The Victron charger can also be set for lithiums specific charging profile, ensuring that full charging is realized, but more importantly, that my batteries get the balancing charge they need to keep them healthy.

These BB batteries are not cheap and I wanted to be able to take full advantage of their extended capabilities and capacity. You can only do that if they are charged using the correct charging profile for lithiums. The DC-DC, correctly set up, does that.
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Old 12-28-2021, 11:46 AM   #10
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A dc-dc converter would be a great thing to have. Seems like a small additional cost. But I doubt if necessary in that you can disconnect the charge wire on the 7 pin if you would rather. That will isolate the TV and the trailer.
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Old 12-28-2021, 11:59 AM   #11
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Welcome Aboard👍

Best way to avoid controversy here on the forums, if you think you need it, you better get it.

I didn't think I needed it, so I didn't get it.
No controversy here.

POI...I charge 360w of Zamp portables thru the 7pin.

Bob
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Old 12-28-2021, 01:09 PM   #12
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Hi

First off, the "damage your alternator" videos are *not* talking about charging through a 7 pin connector. There is simply no way to damage an alternator via the normal 7 pin setup. None / no way / not going to happen. Then are talking about van installations that are done in a *very* different fashion.

If you are worried, simply disconnect the charge wire. Problem solved at near zero cost.

If you want to actually charge your lithiums via the 7 pin then you do need a DC/DC there just isn't any way around that. The charge voltage on the lithiums and the drop through the wires isn't going to allow you to charge without one.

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Old 12-28-2021, 08:55 PM   #13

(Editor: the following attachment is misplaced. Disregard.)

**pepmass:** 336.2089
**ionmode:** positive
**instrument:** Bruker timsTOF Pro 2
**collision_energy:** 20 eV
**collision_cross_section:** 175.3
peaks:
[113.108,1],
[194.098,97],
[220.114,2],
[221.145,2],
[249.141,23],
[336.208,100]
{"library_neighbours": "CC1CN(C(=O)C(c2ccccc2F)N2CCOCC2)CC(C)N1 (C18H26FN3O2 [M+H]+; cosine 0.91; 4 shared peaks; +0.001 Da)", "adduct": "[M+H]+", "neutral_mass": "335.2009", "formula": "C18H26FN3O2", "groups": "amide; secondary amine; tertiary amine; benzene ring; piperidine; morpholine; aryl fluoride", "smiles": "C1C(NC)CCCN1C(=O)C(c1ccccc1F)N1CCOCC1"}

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Listen

Well like many topics read then do what you want.

Listen to the people that have them wired correct and know how to use them. Those that like the way the DC-DC safely performs.

Or listen to the people that absolutely hate them and find any excuse to trash them. They will be the ones with the passenger holding another solar panel angled to the sun out the side truck window.

I’ll filp a switch and while it's pouring rain or on a over cast day traveling I know the lithium batteries are getting topped within 4-7 hours, Have had quite a few discussions with Life Blue that seem to claim a DC-DC is not needed and the 5-7 amp shoelace trailer wire is all ya need. Good luck with that one. I’ll save my alternator for the truck.

Quote:
Originally Posted by Jack West View Post
I am taking delivery of a New Basecamp 20 next week. It will be fitted with two 100A Battleborn LiFePO4 batteries (and a Victron BMV712). I have a 180W solar suitcase I will use to keep the batteries topped up while camping and also Honda 1000W generator for additional juice if needed while camping. My TV ('06 Tacoma) has a 130 A alternator and I have charged my previous 3 trailers (all lead acid batteries) thru the 7pin on my Tacoma while towing. I have read and watched videos of folks with bigger lithium battery banks installing a DC-DC charger. I understand there are other threads where this is discussed, but I do not want to damage my TV battery or alternator while on my shakedown trip or towing the trailer 300 miles to its new home. I would appreciate any advice you can give me to avoid damage to either the AS batteries or the TV alternator/battery.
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Old 12-29-2021, 07:27 AM   #14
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Ok here at what I did. I upgraded my alternator to a Macman 320 amp in my 2017 f-250 so I wouldn’t over tax the alternator, ran a separate 4ga. Fused wire with Anderson connectors to a 40 amp Renogy DC to DC charger installed inside the trailer. I have only two battleborn batteries. I believe there won’t be any issues as is and would try what you have and see how it works, you already have the generator if needed. My batteries are always 100% whenever I stop for the day.